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Hedge Recommendations for sub-urban yard?  RSS feed

 
Posts: 81
Location: Long Island, NY (Zone 7)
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Having pulled down a few hundred feet of rusted and bent chain link and old, rotted, and dangerous wooden stockade fencing, I am left with no privacy shield or visual markers of my property lines (as well as a view of my neighbors' cruddy fences). I would like to replace the non-living fences with something that is alive.

Ideally, I'd like to plant some hedges that are:

1) Quick to mature.
2) Dense.
3) Native (to Long Island) or at least non-invasive.
4) Pollinator, wildlife, and child friendly. (Not worried about deer in the yard. )
5) Not too tall at maturity. Town regulations limit height of hedges in front of the house to 4 feet and 6 feet on the side. Regs are seldom enforced, but why be the test case, right?
6) Reasonably priced and readily available.

Yeah, I know, that's a big wish list and I don't expect to find something that meets every point on the list, but I can hope.
 
gardener
Posts: 835
Location: western pennsylvania zone 5/a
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hi Frank

my recommendation would be juneberries
they met most of your requirements

http://www.fruit.cornell.edu/mfruit/juneberries.html

you can find varieties from small trees to shrubs
 
pollinator
Posts: 419
Location: West Yorkshire, UK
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How about a living willow fence? I've got a two foot tall one (planted this year) and a seven foot tall one (three years old).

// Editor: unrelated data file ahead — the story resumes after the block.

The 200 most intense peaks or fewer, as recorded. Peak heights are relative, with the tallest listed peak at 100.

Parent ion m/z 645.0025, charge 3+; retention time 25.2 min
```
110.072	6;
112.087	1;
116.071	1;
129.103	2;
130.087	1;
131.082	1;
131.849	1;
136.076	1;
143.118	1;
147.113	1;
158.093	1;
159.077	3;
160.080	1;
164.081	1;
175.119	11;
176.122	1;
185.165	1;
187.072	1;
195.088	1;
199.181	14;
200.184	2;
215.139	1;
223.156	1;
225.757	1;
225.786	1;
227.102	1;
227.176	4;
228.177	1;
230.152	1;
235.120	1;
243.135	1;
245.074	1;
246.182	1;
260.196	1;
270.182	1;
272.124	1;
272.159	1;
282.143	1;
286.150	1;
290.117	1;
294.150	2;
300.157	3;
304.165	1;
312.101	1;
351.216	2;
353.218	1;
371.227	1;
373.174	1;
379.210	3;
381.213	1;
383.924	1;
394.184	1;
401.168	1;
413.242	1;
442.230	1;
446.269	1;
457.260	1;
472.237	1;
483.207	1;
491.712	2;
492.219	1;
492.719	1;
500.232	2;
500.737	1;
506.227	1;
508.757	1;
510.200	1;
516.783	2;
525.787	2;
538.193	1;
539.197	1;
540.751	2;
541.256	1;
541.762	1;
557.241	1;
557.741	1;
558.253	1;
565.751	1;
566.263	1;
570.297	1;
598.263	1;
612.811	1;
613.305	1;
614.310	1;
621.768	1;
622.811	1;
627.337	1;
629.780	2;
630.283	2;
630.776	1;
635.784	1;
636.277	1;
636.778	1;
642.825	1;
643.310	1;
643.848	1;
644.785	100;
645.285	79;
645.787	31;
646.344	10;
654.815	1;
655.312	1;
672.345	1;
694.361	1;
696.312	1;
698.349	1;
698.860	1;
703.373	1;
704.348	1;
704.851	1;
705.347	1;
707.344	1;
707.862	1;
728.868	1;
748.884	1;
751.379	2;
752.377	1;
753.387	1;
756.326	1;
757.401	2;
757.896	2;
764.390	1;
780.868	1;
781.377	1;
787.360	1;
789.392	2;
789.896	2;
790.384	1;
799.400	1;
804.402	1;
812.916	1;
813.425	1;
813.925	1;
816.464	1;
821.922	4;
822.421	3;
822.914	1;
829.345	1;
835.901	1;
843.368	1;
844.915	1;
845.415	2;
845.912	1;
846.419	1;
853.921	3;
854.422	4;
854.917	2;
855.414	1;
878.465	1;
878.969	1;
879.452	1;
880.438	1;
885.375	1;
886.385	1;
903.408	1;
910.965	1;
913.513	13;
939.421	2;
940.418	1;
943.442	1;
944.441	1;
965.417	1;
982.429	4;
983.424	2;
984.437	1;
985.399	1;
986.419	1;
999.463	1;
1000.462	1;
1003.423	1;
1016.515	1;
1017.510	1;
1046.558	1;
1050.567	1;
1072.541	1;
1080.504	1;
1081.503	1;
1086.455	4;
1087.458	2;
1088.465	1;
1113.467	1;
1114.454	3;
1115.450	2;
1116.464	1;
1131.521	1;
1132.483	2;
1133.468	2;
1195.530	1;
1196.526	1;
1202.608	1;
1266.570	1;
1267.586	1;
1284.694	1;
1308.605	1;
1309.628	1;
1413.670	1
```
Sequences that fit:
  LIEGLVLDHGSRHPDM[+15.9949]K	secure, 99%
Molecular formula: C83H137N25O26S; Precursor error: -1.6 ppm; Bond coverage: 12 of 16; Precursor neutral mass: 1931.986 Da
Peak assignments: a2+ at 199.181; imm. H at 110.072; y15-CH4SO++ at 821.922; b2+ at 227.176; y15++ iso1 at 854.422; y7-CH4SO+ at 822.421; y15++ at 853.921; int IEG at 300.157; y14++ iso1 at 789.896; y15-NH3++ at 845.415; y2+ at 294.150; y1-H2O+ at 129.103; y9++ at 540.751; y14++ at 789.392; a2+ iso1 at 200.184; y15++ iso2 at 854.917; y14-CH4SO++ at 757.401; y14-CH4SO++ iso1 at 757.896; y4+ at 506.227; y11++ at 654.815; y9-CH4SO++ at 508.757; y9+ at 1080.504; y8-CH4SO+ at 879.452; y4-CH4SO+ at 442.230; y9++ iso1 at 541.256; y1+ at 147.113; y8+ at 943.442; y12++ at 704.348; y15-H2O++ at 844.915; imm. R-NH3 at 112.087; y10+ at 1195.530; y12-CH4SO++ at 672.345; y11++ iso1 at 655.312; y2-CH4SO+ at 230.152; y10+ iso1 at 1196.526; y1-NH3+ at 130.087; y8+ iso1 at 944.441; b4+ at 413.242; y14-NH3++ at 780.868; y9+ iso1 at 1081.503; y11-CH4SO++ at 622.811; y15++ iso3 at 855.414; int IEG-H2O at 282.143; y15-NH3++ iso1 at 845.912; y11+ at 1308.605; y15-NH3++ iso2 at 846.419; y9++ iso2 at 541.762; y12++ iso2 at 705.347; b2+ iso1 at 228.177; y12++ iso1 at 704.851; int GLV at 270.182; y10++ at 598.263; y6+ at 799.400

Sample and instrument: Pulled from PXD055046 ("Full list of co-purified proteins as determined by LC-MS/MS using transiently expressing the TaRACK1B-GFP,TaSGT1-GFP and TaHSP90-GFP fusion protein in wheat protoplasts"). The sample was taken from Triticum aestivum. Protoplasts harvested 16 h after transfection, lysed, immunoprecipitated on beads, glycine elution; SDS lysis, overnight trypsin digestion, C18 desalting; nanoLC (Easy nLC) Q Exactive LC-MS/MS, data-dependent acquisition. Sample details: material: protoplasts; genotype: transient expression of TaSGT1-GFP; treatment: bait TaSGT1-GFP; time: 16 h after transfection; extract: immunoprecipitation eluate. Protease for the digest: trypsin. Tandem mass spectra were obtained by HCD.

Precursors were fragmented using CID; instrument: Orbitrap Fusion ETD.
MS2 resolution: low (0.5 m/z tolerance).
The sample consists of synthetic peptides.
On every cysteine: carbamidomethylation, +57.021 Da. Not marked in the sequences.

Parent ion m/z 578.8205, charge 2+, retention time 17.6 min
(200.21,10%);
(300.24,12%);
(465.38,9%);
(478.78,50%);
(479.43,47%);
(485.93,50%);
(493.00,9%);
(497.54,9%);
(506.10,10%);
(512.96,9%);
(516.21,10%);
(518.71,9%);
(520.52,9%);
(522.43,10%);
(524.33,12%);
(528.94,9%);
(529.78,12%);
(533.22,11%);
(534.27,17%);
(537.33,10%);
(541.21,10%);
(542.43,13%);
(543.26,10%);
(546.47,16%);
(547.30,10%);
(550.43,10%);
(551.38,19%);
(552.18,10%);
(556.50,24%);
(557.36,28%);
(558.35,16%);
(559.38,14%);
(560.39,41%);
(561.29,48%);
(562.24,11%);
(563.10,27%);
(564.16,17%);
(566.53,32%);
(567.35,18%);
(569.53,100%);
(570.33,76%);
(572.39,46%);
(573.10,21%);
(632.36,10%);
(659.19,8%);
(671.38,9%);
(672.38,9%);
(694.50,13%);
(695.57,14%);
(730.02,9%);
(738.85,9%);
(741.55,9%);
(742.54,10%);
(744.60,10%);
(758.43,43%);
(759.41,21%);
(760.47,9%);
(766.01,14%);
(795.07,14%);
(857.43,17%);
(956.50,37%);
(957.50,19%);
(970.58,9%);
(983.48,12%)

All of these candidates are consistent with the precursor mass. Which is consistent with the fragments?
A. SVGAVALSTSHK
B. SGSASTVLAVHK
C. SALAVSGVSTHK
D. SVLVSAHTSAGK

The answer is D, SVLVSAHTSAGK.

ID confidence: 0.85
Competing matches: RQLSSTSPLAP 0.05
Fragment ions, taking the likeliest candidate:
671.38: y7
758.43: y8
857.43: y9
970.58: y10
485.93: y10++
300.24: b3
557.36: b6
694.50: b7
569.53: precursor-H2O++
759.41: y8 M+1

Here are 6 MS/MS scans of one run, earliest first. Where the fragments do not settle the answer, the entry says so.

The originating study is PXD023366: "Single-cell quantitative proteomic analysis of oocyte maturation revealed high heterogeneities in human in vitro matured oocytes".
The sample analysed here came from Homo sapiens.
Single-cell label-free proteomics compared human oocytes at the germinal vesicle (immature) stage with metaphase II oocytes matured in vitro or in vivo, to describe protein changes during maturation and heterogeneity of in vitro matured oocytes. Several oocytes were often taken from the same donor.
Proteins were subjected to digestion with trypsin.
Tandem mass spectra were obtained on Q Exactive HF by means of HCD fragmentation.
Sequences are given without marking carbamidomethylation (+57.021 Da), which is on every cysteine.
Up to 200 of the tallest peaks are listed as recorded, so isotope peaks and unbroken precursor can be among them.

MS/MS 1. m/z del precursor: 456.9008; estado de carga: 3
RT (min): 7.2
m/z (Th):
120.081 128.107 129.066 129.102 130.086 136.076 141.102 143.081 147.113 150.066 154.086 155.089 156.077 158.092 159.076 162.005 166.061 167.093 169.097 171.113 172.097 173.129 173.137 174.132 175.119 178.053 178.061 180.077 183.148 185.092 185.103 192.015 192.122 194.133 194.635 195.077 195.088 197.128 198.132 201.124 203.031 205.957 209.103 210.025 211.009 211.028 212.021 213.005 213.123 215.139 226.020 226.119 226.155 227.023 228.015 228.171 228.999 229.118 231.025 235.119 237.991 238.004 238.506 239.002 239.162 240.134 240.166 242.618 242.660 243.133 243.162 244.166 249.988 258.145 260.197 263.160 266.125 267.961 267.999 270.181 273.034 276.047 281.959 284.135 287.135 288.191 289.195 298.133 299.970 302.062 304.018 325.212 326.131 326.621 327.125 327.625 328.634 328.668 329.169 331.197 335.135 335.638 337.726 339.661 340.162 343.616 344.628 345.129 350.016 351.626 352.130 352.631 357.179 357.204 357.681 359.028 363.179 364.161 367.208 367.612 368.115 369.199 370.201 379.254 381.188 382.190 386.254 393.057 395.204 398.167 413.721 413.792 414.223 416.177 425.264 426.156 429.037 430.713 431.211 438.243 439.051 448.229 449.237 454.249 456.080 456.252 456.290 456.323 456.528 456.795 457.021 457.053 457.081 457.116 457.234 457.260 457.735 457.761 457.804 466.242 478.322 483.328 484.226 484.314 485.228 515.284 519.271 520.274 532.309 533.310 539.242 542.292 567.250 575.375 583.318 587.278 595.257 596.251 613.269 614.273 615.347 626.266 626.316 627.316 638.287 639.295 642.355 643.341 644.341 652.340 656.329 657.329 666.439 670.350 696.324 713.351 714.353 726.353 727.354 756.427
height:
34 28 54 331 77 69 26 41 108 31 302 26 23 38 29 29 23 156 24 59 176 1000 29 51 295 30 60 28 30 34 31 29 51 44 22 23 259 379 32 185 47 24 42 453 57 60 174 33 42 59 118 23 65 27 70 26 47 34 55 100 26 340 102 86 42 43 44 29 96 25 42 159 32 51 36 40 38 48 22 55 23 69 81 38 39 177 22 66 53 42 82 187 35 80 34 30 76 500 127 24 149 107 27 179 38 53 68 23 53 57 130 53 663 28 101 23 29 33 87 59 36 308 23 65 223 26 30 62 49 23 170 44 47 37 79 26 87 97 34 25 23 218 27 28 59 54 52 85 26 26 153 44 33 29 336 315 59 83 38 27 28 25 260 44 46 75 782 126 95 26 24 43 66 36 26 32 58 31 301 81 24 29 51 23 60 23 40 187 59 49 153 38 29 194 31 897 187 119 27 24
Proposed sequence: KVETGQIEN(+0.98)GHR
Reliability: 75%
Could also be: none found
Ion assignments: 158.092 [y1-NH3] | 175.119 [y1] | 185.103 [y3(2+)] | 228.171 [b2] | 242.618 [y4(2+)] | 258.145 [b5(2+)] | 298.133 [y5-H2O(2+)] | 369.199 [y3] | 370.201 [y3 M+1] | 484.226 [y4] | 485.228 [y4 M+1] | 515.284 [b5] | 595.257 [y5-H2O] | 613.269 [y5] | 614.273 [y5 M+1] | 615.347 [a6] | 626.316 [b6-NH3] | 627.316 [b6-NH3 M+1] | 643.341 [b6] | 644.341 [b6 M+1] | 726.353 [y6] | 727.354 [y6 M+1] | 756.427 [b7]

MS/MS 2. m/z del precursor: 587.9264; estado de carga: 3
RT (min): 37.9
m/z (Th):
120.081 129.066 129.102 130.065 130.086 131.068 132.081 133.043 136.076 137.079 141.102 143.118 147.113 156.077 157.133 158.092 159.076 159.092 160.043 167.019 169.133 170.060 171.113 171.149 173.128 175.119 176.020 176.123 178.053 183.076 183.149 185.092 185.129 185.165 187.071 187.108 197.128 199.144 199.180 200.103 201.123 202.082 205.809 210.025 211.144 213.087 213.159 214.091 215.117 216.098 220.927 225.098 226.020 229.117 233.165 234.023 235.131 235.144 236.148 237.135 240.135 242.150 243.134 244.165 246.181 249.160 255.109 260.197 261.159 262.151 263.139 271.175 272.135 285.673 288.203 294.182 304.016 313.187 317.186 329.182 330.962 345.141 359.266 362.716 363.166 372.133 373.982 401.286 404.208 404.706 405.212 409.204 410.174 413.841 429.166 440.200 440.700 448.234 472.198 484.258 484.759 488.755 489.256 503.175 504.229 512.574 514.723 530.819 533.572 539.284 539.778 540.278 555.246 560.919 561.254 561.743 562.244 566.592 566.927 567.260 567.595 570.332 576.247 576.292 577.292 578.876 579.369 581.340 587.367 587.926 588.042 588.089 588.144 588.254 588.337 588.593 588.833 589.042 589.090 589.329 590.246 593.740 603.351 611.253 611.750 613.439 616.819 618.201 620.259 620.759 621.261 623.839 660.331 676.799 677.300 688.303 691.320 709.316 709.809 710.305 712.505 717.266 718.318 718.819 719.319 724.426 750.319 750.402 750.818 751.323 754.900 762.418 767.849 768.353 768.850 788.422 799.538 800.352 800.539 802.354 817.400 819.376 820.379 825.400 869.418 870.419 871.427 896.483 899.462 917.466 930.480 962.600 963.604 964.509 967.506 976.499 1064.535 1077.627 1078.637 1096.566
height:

gardener
Posts: 7667
Location: Victoria British Columbia-Canada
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Dwarf fruit trees with blackberries beneath make an edible hedge. Currants and gooseberries could work too.
 
Frank Brentwood
Posts: 81
Location: Long Island, NY (Zone 7)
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Thanks for all the hints, people. As always, now I'm off to read a lot more.
 
pollinator
Posts: 886
Location: Nevada, Mo 64772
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I was about to plant a native hazelnut hedge until I found out there's buried electric cable the full length of where I planned to plant it. They're nice bushes, about six feet tall. No care unless you want to prune for a more formal. Most have pretty small nuts. I haven't decided yet if I have room to back off a few feet from the cable or how far it should be for the cable. Think I may just plant maiden grass or pampas on top of the cable. It's hard to cut but makes good mulch.
 
Ken W Wilson
pollinator
Posts: 886
Location: Nevada, Mo 64772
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June berries are interesting. Good link. What are the seeds like? Hopefully tiny and you eat them like blue berry seeds? Do you know a good source for shrub sized plants? I am trying to squeeze as many plants as I can on my city lot and a half.
 
I suggest huckleberry pie. But the only thing on the gluten free menu is this tiny ad:
2019 PDC for Scientists, Engineers, Educators and experienced Permies
https://permies.com/wiki/100059/PDC-Scientists-Engineers-Educators-experienced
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